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Tuesday, April 01, 2003
 Adobe expands to fast-growing DVD market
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Message Text: Desktop publishing software maker Adobe Systems Inc. is expanding into the fast-growing DVD market with a new program designed to make it easier to customize the discs on a personal computer. The maker of the popular Acrobat and Photoshop programs plans to announce its bid to profit from the DVD boom Monday. The software, called ``Encore,'' won't be sold until the summer. Adobe isn't selling a version for Apple's Macintosh.

With a suggested retail price of $549 per copy, the Encore software isn't meant for the mass market. The program promises to create slick DVDs for video entrepreneurs and aficionados, a segment that falls into a cross-section sometimes called ``prosumers.''

With PC-compatible DVD recorders now available for $300 to $500, more people are trying to create their own discs on their computers. The declining prices are one reason the number of DVD recorders in homes and businesses is expected to rise from 6 million in 2002 to 16 million by the end of this year, according to industry research firm IDC.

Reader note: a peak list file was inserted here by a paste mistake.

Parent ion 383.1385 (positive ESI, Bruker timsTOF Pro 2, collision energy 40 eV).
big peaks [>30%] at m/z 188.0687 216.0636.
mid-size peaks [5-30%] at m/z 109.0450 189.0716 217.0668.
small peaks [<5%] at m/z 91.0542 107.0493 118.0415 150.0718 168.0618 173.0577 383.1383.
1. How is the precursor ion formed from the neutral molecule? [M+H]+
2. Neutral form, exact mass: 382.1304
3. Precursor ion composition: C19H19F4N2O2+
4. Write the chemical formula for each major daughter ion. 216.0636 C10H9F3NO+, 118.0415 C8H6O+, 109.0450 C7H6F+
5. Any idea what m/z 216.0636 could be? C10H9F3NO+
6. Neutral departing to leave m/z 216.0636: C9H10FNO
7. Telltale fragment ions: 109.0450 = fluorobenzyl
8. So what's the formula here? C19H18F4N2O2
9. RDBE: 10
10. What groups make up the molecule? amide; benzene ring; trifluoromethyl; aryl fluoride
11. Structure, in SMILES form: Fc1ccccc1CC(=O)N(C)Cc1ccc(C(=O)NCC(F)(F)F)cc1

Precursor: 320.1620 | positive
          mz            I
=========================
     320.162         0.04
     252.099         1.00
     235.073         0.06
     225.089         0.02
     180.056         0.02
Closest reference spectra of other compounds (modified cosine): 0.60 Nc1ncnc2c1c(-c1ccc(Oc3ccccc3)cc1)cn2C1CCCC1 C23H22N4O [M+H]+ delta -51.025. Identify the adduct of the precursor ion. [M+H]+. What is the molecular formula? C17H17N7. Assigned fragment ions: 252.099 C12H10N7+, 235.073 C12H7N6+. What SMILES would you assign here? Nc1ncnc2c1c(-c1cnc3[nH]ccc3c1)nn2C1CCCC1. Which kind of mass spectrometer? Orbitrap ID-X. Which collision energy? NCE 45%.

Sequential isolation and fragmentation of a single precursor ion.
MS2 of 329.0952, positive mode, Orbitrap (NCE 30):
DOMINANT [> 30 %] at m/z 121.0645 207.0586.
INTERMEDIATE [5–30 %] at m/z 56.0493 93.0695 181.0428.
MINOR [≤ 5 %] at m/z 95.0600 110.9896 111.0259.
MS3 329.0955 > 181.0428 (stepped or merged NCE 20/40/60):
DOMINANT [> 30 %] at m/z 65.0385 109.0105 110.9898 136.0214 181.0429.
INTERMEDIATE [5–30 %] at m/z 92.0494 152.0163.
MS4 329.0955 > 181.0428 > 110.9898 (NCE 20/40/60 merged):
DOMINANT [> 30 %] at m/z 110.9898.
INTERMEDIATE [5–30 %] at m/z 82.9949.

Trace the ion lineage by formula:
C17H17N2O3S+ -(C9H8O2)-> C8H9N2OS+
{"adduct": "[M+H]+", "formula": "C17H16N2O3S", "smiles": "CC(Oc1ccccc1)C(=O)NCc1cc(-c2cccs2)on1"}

Recordable DVDs are becoming a more popular media format because their storage capacity is up to 28 times greater than recordable CDs.

Adobe's fingerprints are already on many homemade DVDs because its other programs, including Photoshop and it video editing software, Premiere, are frequently used in the production process. ``It makes perfect sense for Adobe to have a product'' like Encore, said digital media analyst Wanda Meloni of M2 Research. ``This is a void that they needed to fill.''

Adobe believes Encore already has a built-in market among the 1 million registered users of the Premiere software, said Giles Baker, the company's DVD product manager. The software will be competing against other lower-priced DVD software. Rival products include Pinnacle Systems' Impression-DVD Pro, with a suggested retail price of $399, and Ulead's DVD Workshop, with a suggested retail price of $495.

Adobe has been seeking new niches for its software in a bid to recover some of the revenue that has evaporated in the unrelenting high-tech slump of the past two years. The company generated sales of $1.16 billion in its last fiscal year, a drop of $101 million, or 8 percent from the pre-bust level.

The DVD industry has been one of tech's few bright spots, growing faster than any consumer electronics segment in history. About 40 million U.S. households own DVD players and millions more are expected to join the crowd this year with the prices for basic players now below $100.

As the players become more prevalent, more people are expected to become interested in producing personal DVDs featuring vacations, weddings and other family events. The Encore software features tools to create DVD menus and links, similar to the features on commercial discs. The program isn't designed for copying commercial DVDs, Adobe officials said.
 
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